I respectfully disagree. One thing that you might like to consider is the I/O required for USB2. It matches well to the sort of process that you would use for a $2 microcontroller, but not so well to the low voltage I/O that you'd find on a 28nm FPGA. There are also analog functions that are needed that you will not find on an FPGA. FPGA vendors don't like including anything that doesn't have wide applicability.

OTOH USB3 uses serial signalling that might be a good match for FPGA transceivers. I haven't looked closely enough at the standard to know for sure, but I suspect there will be problems with idle or sleep (or something like that). OTOH, FPGA transceivers now have support for the analog signalling for SATA, so if there's enough demand in the marketplace, anything can happen. I only put a USB3 controller into a product once - a (then new) NEC / Renesas part that connected to my system using PCIe, so I can't claim to be a USB3 expert.

I'm also aware that low speed (1.5Mb/s) USB can be bit-bashed in software on a cheap microcontroller. I don't think it would be compliant with the spec but it does seem to work and is extremely cheap. That really sounds like it could easily fit into an FPGA, possibly with the addition of some external level translators.

I know you're talking about boards, but if you were talking about part availability, that would be a good point. USB is used in consumer products, and this means that the parts sometimes have short production lives. Some years ago I designed a USB2 hub from ST-Ericcson into a product. They had been made obsolete before our second production run. Now there's an SMSC one in its place. Since then, SMSC has been bought by Microchip and who knows what's going to happen.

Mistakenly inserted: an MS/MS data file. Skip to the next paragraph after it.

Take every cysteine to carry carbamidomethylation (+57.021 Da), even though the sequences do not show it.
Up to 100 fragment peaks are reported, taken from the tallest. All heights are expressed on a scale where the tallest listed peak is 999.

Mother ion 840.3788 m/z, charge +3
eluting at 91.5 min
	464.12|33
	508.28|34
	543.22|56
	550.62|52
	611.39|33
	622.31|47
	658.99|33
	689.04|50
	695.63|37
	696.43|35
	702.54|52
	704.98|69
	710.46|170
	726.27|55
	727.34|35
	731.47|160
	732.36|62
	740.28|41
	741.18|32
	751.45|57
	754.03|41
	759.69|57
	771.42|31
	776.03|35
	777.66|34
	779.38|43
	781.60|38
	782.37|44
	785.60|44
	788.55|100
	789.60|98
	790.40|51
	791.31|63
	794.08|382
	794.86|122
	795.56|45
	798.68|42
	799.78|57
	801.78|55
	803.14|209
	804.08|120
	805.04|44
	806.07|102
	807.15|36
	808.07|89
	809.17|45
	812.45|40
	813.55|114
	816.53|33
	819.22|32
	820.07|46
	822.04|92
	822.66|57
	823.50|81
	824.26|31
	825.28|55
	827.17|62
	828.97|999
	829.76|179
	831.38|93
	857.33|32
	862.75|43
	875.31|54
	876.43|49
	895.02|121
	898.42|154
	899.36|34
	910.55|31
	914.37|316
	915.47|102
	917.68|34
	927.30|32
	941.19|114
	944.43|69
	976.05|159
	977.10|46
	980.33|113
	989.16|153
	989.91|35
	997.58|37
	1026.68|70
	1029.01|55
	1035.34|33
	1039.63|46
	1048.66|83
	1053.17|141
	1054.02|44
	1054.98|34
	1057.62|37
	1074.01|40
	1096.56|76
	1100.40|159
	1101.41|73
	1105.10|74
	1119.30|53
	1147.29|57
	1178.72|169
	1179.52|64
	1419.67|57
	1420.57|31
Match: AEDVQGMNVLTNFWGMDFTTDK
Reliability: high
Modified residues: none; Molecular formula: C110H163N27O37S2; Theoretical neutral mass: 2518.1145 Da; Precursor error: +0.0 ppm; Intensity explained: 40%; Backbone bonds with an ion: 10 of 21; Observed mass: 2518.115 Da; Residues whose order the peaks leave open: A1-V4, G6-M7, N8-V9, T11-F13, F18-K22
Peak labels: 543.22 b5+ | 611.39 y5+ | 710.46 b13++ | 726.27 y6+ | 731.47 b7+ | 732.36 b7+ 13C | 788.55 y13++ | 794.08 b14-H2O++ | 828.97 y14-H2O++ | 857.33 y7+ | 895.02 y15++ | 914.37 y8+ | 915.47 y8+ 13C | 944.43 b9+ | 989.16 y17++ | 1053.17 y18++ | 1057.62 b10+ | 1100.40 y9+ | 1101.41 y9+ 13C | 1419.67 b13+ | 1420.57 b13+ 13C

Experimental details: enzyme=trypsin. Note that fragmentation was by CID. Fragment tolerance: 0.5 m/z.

Those issues can apply to any part on your board though, and aren't unique to USB. (Has anyone tried to get DDR3 RAM chips when some company in China is manufacturing a large batch of tablets?)

I don't use dev boards, so I really shouldn't comment.

Substitute the string "PCIe" for "USB2" and you have a question I asked of the local Altera and Xilinx reps about five years ago.

I'm still waiting for a good solution to that problem that doesn't involve putting a "bootloader" NVM on the board to configure the FPGA just so it can talk PCIe to get the rest of the configuration.

My guess: USB2 - never. USB3 - a very remote possibility.

Regards, Allan

Reply to
Allan Herriman

The annual charge is not mandatory, it is only to allow you to license use of their logos on new products. You can simply pay the first year (which g ets you your VID) and never pay again. If having the USB logo is important to your product marketing, then you do have to pay for that privilege. Bo ttom line is that the first year $$ gets you the VID (and the use of logos if you choose); subsequent year's $$ allows you to continue to use logos.

A hobby project can use any VID since they do not need to worry about inter operability with anything that the hobbyist doesn't already know about. Pr oviding something for 'free' takes it a bit outside of the realm of a stric t 'hobby' which may open you up to folks coming after you as you say.